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  1. #11
    Quote Originally Posted by Ulsterman View Post
    Touch the tool off at the required Dia that you can measure on the part ---- and program machine to cut to the Face -no trig needed but approach move should include room for the tip -very common practice on combo tools
    Thanks for the advice Ulsterman, but in this case I really am after the trig as I am coding an application to produce g-code.

  2. #12
    Quote Originally Posted by Jonathan View Post
    V-cutters are generally specified by the included angle, i.e. the angle at the tip. In that case the formula is: ......
    Thank you Jonathan, that is excellent information, just what I need! Will take me a little time to fully digest but will be worth it.

    I didn't consider the flat spot at all. Wouldn't have been a disaster, but wouldn't have been correct either!
    I asume if I use an insert v bit (such as CNC V Groove Miter Fold & Signmaking Insert Router Bit by Amana Tool) then I could just use Z=d/(2*tan(a/2)) as there would be no flat spot?

    The radiused tip/ballnose cutter was also a great thought. I was only considering supporting v cutters but I think you have changed my mind.

    Thanks!

    (haven't seen "LetMeGoogleThatForYou" before! Almost spat coffee on my keyboard when I clicked it!)
    Last edited by cncJim; 06-11-2013 at 11:18 AM.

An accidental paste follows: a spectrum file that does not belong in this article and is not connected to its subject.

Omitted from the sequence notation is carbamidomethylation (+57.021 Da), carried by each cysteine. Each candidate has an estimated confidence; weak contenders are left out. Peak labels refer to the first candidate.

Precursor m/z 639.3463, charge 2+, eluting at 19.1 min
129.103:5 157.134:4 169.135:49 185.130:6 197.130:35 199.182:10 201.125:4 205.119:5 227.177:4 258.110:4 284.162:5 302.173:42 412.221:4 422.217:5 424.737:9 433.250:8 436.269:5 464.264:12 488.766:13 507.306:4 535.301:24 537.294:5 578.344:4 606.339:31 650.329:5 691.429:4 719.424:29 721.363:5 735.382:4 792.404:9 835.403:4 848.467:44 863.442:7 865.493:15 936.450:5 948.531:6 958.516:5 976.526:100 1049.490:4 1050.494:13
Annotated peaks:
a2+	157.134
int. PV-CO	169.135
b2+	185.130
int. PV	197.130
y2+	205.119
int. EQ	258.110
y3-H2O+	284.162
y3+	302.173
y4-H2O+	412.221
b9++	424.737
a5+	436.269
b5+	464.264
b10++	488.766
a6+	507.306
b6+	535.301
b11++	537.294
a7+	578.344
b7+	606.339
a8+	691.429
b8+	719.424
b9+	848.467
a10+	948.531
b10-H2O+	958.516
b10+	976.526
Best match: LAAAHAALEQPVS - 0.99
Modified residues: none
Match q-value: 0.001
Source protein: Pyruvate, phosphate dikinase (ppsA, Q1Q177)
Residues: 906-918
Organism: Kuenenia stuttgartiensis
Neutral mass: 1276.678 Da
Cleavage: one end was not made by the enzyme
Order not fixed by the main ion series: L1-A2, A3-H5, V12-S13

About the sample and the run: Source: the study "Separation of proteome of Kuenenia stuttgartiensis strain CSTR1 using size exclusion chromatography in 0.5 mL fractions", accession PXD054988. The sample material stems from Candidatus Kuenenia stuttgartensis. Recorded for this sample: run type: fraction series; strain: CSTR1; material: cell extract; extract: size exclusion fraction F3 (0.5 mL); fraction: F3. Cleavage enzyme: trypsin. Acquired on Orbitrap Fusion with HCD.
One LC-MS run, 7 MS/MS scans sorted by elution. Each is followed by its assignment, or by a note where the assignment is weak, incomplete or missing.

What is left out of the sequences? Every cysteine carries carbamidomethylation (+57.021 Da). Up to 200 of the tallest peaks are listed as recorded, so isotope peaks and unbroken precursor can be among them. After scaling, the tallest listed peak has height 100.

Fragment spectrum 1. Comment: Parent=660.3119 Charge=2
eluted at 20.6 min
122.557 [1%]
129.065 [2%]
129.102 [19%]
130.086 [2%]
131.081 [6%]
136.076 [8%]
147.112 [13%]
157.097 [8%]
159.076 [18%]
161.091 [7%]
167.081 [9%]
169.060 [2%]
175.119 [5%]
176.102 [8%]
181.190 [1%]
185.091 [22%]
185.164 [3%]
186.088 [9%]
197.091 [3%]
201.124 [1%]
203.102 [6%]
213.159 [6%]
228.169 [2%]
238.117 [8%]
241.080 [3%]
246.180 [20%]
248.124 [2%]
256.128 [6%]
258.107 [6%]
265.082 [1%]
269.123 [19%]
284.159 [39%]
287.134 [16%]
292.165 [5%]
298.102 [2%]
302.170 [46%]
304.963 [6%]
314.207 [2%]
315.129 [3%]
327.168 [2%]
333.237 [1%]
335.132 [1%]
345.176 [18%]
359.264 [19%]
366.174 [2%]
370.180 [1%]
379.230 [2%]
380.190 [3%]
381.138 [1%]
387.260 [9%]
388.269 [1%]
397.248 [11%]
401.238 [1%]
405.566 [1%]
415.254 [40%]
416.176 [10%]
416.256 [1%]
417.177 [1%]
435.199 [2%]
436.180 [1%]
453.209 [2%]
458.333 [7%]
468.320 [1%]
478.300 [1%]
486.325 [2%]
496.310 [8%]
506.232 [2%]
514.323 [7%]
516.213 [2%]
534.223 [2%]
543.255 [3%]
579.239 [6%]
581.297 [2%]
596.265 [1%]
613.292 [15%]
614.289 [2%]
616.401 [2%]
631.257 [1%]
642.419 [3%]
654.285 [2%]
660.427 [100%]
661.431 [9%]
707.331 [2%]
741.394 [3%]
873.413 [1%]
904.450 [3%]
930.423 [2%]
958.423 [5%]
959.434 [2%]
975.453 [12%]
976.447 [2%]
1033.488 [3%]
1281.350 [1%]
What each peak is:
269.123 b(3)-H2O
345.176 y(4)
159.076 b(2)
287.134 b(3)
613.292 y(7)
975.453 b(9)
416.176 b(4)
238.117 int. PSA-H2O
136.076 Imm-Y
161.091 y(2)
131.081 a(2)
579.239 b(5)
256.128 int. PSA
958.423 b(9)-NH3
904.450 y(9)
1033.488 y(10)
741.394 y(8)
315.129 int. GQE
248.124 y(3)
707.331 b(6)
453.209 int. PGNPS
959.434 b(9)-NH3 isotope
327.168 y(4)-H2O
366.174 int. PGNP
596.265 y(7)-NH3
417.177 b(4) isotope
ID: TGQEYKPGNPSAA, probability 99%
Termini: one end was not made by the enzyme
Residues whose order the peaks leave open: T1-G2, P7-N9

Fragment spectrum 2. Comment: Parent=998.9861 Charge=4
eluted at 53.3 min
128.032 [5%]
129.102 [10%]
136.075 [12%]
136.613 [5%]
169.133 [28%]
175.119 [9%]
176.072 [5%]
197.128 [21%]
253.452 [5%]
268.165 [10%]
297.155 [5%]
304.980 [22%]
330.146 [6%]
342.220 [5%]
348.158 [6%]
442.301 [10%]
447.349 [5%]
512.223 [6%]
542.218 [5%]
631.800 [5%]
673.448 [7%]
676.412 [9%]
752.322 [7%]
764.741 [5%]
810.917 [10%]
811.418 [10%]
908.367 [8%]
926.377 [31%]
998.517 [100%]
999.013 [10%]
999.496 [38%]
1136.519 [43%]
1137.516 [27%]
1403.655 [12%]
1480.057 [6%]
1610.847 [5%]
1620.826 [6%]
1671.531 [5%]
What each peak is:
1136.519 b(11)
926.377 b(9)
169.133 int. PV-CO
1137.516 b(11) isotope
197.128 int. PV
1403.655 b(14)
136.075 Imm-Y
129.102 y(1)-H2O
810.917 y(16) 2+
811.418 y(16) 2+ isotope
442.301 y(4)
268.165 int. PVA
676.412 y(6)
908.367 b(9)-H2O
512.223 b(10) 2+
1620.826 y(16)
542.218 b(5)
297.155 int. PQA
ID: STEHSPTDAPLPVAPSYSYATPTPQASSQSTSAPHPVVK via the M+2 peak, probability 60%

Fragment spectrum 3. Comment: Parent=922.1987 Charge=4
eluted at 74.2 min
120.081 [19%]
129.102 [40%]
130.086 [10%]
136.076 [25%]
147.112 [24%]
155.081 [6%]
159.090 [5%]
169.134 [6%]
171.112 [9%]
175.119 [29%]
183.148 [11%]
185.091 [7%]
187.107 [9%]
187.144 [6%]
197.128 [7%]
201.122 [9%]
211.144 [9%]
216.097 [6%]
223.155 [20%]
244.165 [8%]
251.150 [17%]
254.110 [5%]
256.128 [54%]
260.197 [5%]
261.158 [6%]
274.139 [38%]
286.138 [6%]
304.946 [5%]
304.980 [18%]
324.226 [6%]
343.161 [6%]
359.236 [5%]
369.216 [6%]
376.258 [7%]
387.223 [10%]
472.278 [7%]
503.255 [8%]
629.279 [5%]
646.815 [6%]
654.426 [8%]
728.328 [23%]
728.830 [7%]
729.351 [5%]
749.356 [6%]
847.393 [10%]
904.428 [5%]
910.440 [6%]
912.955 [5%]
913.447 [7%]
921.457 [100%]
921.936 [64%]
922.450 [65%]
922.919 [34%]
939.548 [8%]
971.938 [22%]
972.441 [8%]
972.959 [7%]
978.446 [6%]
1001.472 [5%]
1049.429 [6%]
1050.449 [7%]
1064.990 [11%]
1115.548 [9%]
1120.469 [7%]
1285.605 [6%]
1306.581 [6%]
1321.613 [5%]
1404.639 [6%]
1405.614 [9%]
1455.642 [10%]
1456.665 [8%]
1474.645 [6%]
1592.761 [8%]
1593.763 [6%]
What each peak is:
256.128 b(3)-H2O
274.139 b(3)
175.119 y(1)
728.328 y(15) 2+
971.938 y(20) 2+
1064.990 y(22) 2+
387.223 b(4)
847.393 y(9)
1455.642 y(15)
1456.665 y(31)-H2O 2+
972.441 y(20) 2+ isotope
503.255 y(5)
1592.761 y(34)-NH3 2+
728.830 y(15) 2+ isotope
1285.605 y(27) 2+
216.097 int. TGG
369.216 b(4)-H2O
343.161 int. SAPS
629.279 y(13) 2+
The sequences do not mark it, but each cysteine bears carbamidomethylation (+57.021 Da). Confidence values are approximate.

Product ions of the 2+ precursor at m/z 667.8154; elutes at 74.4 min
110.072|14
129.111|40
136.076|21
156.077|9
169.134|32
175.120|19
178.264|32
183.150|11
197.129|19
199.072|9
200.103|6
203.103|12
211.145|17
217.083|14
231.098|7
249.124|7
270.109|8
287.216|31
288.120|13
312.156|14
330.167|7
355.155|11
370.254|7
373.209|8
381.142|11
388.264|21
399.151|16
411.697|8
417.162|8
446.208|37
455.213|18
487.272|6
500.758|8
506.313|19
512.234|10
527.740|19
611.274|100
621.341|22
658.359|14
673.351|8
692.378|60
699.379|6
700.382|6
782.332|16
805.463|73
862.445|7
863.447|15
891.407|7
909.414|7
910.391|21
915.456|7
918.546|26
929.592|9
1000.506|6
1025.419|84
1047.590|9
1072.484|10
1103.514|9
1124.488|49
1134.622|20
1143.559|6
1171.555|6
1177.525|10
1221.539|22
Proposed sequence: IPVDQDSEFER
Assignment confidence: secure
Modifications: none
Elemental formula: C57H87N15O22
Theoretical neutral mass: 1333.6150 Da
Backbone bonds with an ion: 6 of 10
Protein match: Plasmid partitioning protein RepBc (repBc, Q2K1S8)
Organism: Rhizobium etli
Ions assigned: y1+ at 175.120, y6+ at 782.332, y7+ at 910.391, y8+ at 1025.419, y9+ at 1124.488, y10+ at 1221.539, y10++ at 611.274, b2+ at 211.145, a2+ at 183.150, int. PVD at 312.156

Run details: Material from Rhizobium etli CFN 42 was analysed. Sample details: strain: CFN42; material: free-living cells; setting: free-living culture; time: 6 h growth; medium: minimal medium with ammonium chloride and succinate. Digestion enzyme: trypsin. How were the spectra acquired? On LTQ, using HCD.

3. #13
    Quote Originally Posted by cncJim View Post
    I didn't consider the flat spot at all. Wouldn't have been a disaster, but wouldn't have been correct either!
    I asume if I use an insert v bit (such as CNC V Groove Miter Fold & Signmaking Insert Router Bit by Amana Tool) then I could just use Z=d/(2*tan(a/2)) as there would be no flat spot?
    There's always going to be a flat of some sort, but for the tool you linked to I expect it would be neglegible. You might as well use the formula with the flat in your program, and just set f to 0 if the flat is insignificant as that results in the same formula as for without a flat.

    If you've got the tool to hand, then one way to measure the flat is to spin it round and move the Z-axis down until it just touches. Retract the Z-axis and measure the diameter of the circle left - that's your f.

    Quote Originally Posted by cncJim View Post
    (haven't seen "LetMeGoogleThatForYou" before! Almost spat coffee on my keyboard when I clicked it!)
    It's temping to link people to that quite often

  4. #14
    Quote Originally Posted by Jonathan View Post
    There's always going to be a flat of some sort, but for the tool you linked to I expect it would be neglegible. You might as well use the formula with the flat in your program, and just set f to 0 if the flat is insignificant as that results in the same formula as for without a flat.:
    Thats exactly what I will do, thanks again Jonathan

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